It was time to step back up to the workbench, and pick up where my fingers had stopped working.

That’s when the phone rang. Of course, that’s when it would ring. Me on the verge of coming apart at the seams was the perfect time for some helpless without their computer human to call and ask if it was ready yet, and plead for us to finish it so they could get their work done that night.

“Computer Repair Center, can I help you,” I answered the damn phone. It was frightening how calm my voice was, with a hint of glad to hear from you optimism in it.

Sure enough, it was one of the customers, begging us to fix their computer first, “I have a presentation at work tonight, at eight. It’s on that computer. I’m desperate.”

“I’ll do the best I can.” Nice, calm answer, that defused the anger on the other end of the line, and left me wondering how I to complete seven hours of work on a computer in under three hours.

That’s when the manager walked in, stopped in front of a particular computer, and gave this order, “The client just called me, wanting to know why their computer isn’t fixed. Told them I’d make sure it was the first one we got off the bench.” So, he looked right at me, “They approved a restore, and updates. That takes three hours. Get on it.”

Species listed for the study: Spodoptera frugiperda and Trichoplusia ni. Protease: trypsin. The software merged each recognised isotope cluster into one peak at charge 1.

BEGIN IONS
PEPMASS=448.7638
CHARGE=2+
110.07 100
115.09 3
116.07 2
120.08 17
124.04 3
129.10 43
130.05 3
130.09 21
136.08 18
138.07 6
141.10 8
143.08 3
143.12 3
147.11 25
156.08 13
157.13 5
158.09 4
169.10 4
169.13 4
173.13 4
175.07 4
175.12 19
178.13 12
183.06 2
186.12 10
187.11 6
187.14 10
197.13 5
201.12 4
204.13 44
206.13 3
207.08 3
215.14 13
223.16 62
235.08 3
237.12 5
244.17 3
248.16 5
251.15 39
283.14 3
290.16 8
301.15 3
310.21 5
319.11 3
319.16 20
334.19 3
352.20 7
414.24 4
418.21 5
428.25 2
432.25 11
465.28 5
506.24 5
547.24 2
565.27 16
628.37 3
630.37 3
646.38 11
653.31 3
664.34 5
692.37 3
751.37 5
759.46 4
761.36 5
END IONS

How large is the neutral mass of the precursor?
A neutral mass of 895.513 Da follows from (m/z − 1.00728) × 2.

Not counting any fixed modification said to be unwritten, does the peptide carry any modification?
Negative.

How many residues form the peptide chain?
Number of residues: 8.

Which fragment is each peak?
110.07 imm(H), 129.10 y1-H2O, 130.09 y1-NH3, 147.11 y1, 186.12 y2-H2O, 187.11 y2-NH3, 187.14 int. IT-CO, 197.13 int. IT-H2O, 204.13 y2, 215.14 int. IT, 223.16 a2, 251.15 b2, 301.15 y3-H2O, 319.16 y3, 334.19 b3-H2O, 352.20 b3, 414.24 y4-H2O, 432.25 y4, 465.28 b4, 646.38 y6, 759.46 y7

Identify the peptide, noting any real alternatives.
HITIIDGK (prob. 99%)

My hand started shaking again, while I looked for the operating system installation media. Of course, I couldn’t find any. “If I find out who’s been walking off with the installation media, I’m gonna kill them!”

And that’s when everyone got as far away from me as they could. “He wants to burn the whole building down again, y’all. Such a short temper, that one.”

497 Words
@mysoulstears


For week 16 of Ever Addams weekly #EVERyTuesdayWordplay Flash Fiction prompt. Sometimes, sensory overload triggers panic attacks. Life’s a headache sometimes, isnt’ it. Go read the other stories for prompt #16.

#AtoZ2016 : K Is For Keys

It started on 13 July 2010, and I will never forget the experience. That was the first day I walked out of work, got in my car, and left. The first day I reached in my pocket, and felt the presence of my keys.

I can never explain what I felt that day. Most would call it panic, others would call it anxiety. I don’t really know what the people I worked with at that time called it, although my memories of how they treated certain people I’d worked with suggests they called it deliberate bad behavior.

I’m not certain many of them believed in mental illness then, and I doubt they have changed.

That day was the first uncontrolled panic attack I had as I spiraled into Major Depressive Disorder. I had no ability to think, no ability to question, no ability to pause. I knew of one thing, and one thing only. I had keys in my pocket. Keys to my car. Keys to my escape.